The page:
By Alexis Soloski
By Molly Grogan
By R. C. Baker
By Christian Viveros-Fauné
By Alexis Soloski
By Alexis Soloski
By Lilly Lampe
When network television finally dissolves into the random ocean of video Web browsing, what a lovely day it will be. Because when that happens, TV will no longer be the center of American life, so that we can at last get up from the couch and have a culture again. Video itself, at that point, will be so full of choices that it will evolve the way cultures traditionally have, in complex patterns of pleasure, rather than in the market-obsessed pursuit of the lowest common denominator.
When that happens, the theater will be its own master again. There will still be commercial productionscapitalism, like the poor, we shall always have with usbut they will be produced and performed on stage terms. This doesn't mean that naturalistic clutter will replace the currently fashionable bareness, or that quid-pro-quo "well-made play" construction, Sardou style, will regain its ancient Broadway preeminence. The splintered consciousness is here to stay, and since movies inherited it from Shakespeare anyway, it has rights of eminent domain theatrically. But performances will be three-dimensional, grandeur and breadth of spirit will mean something, and narrative, a swallow that always flies south when wintry decadence strikes the theater, will nest here again on that sunshiny day. Till then, television rules, though the signs of its struggle to hold the fort become more visible every day.
You can see them, for instance, all over Kirsten Childs's appealing new musical. The Bubbly Black Girl Sheds Her Chameleon Skin is the theatrical song of a childor Childsraised on television and pop music, among the privileged and sheltered folk of Southern California, TV-land itself. The child, who is named Viveca and nicknamed "Bubbly," is African American, but is brought up to believe that this doesn't matter except in offering a specific heritage to be proud of. Her father teaches her that a smile will get her through any situation. Life, though, keeps telling her otherwise: The newspapers headline a church bombing in which four little girls are killed; black kids at school call her an "Oreo" for socializing with whites ("It's a damn good cookie," she tells herself defensively); and her mother, while giving her black history primers and p.c. dolls with Afros, nonetheless straightens the child's hair. No wonder little Viveca has nightmares in which Harriet Tubman refuses to rescue her from nuclear holocausts brought on by figures in KKK hoods and robes.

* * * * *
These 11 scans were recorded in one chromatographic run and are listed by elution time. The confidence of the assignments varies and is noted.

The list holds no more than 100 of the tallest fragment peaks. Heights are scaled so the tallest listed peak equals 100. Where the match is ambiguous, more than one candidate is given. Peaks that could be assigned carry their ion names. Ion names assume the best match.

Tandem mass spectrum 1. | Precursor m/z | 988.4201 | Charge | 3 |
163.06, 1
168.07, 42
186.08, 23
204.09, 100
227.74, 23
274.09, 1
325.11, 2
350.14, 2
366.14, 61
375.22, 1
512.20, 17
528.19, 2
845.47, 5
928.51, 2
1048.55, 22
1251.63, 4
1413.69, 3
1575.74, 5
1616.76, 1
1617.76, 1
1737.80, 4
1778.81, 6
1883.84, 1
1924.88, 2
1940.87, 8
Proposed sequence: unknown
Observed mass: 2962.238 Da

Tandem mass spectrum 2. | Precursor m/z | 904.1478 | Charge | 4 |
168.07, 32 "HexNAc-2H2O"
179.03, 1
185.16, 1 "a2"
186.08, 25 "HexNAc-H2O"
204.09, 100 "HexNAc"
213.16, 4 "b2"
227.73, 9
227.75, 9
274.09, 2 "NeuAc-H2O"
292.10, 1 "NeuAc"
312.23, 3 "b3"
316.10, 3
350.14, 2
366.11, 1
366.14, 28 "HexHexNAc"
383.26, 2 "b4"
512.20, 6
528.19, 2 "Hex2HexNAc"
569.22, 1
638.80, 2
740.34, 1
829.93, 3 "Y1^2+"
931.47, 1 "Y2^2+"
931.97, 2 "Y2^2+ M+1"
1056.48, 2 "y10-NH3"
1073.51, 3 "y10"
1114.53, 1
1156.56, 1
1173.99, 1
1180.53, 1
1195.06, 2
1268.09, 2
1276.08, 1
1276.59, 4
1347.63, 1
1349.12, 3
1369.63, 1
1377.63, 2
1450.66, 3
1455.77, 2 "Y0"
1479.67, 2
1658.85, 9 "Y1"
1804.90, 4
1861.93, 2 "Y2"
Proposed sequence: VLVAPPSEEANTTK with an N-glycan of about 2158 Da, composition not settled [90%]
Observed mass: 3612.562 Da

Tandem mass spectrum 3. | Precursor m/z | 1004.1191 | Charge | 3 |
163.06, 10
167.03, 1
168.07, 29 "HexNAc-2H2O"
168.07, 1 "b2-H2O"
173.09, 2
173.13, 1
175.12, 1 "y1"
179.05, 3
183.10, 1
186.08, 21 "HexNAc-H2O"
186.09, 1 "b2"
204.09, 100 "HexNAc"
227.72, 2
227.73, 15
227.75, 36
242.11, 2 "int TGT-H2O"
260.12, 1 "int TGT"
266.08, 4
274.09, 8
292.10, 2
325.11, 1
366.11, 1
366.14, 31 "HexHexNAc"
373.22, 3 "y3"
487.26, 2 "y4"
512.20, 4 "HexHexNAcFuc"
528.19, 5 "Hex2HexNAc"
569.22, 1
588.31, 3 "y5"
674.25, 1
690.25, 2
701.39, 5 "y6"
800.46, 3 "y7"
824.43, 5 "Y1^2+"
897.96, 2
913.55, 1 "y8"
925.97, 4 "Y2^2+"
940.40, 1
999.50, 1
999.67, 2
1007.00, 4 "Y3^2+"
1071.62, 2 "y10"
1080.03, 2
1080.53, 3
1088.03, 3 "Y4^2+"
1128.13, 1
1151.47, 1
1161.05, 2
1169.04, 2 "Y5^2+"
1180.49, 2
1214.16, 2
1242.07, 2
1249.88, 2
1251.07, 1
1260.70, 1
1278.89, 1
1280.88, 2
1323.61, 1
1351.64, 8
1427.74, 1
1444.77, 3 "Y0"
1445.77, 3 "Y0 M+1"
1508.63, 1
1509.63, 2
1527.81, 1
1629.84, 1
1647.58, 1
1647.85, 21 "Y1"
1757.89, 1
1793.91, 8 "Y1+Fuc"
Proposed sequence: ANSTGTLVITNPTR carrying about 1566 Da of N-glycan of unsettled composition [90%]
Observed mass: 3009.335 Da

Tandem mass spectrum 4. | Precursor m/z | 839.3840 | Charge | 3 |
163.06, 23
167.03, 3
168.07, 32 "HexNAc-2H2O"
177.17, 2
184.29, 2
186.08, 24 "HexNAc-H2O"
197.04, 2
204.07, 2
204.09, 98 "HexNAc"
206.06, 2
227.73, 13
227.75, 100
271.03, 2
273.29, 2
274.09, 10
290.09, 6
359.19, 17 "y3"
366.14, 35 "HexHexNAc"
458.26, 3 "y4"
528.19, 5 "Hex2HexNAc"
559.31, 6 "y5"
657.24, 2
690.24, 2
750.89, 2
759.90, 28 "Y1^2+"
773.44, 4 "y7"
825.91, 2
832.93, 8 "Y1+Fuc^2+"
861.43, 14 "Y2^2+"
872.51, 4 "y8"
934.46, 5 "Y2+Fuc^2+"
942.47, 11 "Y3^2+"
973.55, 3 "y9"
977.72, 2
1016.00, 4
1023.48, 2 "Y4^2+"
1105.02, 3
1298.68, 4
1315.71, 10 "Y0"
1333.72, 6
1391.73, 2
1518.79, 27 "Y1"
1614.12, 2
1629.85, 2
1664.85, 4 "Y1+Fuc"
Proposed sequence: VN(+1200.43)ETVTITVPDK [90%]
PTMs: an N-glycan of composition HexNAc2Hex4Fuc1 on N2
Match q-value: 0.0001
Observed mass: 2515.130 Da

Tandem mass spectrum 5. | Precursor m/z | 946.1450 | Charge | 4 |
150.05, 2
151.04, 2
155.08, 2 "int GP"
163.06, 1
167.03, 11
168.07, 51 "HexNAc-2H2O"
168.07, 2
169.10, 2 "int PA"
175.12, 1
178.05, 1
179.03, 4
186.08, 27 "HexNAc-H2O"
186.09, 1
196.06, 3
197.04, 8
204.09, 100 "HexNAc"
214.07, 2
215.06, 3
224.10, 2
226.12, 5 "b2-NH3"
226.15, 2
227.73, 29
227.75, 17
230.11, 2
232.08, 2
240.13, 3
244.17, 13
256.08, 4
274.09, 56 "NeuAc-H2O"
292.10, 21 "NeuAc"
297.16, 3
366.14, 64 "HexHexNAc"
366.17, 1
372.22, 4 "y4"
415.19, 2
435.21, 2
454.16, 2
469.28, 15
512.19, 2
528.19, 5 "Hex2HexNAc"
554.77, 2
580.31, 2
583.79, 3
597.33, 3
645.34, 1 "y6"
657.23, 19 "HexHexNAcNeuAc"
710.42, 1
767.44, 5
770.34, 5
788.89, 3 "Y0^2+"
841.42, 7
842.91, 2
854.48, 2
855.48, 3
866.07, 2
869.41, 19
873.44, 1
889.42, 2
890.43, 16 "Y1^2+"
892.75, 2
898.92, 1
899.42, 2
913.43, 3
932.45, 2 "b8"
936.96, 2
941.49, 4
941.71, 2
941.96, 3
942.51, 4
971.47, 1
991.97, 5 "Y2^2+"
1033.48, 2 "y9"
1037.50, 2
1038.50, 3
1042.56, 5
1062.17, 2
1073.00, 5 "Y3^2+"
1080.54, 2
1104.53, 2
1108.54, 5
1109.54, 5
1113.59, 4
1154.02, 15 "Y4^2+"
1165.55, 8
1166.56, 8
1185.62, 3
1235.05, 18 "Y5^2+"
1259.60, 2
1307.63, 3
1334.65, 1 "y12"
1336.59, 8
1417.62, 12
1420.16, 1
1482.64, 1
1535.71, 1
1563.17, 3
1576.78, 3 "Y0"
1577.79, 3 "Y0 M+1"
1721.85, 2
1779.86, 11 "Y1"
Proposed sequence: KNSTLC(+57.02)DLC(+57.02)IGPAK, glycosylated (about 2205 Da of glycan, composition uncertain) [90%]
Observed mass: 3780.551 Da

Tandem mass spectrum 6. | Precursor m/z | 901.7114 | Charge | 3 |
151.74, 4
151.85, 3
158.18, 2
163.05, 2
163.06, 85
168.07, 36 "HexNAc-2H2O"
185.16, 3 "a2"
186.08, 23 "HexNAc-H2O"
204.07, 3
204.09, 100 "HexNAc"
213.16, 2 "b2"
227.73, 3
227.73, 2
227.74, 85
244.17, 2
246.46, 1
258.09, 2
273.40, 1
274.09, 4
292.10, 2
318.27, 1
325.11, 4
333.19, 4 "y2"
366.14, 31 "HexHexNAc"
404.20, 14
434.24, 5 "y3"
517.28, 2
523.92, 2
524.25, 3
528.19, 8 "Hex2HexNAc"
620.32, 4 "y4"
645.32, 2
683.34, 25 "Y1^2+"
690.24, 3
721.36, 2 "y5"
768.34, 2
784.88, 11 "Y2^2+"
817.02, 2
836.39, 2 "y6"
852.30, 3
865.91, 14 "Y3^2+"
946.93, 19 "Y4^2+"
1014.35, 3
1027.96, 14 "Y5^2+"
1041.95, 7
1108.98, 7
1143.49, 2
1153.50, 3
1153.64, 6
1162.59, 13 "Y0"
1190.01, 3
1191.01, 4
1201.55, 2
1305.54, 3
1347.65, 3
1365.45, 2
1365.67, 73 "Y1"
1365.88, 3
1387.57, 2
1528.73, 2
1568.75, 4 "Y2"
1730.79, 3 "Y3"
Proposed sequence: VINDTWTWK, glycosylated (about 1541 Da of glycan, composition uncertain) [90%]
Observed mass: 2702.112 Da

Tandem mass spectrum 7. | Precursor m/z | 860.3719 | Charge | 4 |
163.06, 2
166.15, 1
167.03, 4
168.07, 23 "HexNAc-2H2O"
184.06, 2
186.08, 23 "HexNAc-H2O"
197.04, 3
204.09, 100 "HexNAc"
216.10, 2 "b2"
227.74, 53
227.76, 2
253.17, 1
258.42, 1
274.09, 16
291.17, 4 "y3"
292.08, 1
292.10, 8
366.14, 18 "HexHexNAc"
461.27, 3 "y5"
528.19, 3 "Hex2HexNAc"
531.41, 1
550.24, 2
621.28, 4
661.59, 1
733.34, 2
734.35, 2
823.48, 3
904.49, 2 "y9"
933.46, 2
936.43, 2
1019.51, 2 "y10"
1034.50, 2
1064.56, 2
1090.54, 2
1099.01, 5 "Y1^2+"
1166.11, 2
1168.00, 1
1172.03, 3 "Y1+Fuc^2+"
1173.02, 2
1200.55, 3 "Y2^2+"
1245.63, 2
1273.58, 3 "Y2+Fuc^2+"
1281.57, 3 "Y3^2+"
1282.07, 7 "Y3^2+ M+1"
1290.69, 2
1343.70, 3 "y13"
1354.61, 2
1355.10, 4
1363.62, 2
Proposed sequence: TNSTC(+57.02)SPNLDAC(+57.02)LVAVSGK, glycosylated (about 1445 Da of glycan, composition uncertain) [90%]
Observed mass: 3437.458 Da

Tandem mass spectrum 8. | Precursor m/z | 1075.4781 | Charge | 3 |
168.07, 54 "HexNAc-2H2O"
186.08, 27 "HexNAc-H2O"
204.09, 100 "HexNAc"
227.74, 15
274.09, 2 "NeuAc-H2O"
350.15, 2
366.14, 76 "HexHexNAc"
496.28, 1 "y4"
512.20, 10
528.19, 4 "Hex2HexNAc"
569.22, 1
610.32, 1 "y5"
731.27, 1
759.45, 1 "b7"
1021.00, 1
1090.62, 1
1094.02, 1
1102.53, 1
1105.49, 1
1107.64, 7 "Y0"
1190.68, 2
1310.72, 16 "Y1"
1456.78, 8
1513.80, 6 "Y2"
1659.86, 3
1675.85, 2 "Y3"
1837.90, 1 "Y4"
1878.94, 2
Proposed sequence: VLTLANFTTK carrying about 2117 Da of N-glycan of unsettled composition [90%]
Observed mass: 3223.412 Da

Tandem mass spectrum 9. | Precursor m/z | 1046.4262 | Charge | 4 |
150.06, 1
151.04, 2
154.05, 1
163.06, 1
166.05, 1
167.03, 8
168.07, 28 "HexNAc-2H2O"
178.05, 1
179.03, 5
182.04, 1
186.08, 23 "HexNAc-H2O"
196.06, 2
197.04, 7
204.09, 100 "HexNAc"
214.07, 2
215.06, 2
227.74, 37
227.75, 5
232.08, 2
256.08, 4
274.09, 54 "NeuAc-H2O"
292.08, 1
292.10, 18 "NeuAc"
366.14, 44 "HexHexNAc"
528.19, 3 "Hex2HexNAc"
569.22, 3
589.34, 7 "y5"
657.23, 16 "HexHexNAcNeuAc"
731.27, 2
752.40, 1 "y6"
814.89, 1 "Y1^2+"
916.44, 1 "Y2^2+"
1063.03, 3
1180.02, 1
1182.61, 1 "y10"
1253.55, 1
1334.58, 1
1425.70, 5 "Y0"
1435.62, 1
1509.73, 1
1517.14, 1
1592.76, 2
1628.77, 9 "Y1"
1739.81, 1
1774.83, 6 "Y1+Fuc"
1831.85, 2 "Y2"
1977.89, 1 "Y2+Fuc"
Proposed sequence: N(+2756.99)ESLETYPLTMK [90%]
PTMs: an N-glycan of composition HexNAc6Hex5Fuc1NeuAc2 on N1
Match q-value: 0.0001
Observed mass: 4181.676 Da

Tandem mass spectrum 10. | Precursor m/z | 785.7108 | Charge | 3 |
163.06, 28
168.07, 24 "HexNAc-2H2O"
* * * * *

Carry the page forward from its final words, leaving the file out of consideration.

By William Shakespeare
Music Box Theatre (Closed)
Viveca's ethnic identity crisis is compounded byor maybe the cause ofher tendency to drift through life, echoed in the tendency to dramaturgic drift which is one of the show's few significant flaws. Her spiritual sorting process may be a struggle, but it's carried on in a comfortable middle-class haze, from hippie protests in L.A. to temp jobs in New York. Only those moments where America confronts her raciallythere's a truly terrifying one when she and a school friend are stopped by cops while walking home from a partyslice through the amiability. As warmhearted as her heroine, Childs has a kind word for everybody, even the blueskis: This is surely the only African American theater piece of the decade in which you'll hear white cops address a young black woman as "Miss."
Far from softening its effect, though, the work's gentle spirit heightens its interest, making a queasy dynamic tension with the anger and frustration that keep bubbling up from under the superficially fizzy charm. Half of your heart is on the verge of pity and terror all the time, because this story is the tragedy of a naive sap who's always about to get clobbered by our brutish reality. The other half, of course, is waiting with desperate eagerness to see Viveca's purity of heart and her faith in equality rise to the top despite all racist obstacles.
That happier ending is, in a sense, what happens, just as the existence of the work itself is proof that it has happened for Childs, who has come along very much at the right time, when the theater needed a fresh voice to build a bridge to the pop world, and an artist of color who could speak openly for unity, rather than as a harsh advocate for separatism. Not that Childs tailors her message to suit the times; it would be seen through in an instant if it weren't genuinely heartfelt. Nor does she conceal the nightmares, or the innumerable other pitfalls involved; it's merely that she writes of them with hope, where despair is the norm. The despair is confirmed by evidence all around usimagine talking to the Dorismond and Louima families about hopebut then, the hope is confirmed that way, too, by people in all walks of life who don't have the ill fortune to make the front pages of the tabs.
People like Childs, for instance, who began her New York career pretty near the top, dancing in several Bob Fosse musicals. If you believe her hilarious dramatization of the experience here, she strolled into her first audition so television-bred that she sang a commercial jingle (luckily based on a show tune) for her up number; told not to "go white" when reading dialogue, she obliged with an accent out of Amos 'n' Andy. "Director Bob," as the auditioning girls call him in the evening's slyest song, cast her anyway, presumably loving innocence and a big smile as much as the rest of us. But even in the showbiz razzle-dazzle, Childs makes sure we notice the cultural confusions. We listen while her ballet and jazz dance teachers drive her schizoid with symmetrically opposed demands, and we watch while "director Bob," no longer trying to make her fit his image of black female behavior, nearly rejects her when she starts to let go of her usual bubbly-black-girl behavior. ("For this show," he says, in response to her unexpectedly somber improvisation, "I need something a little less . . . dark.")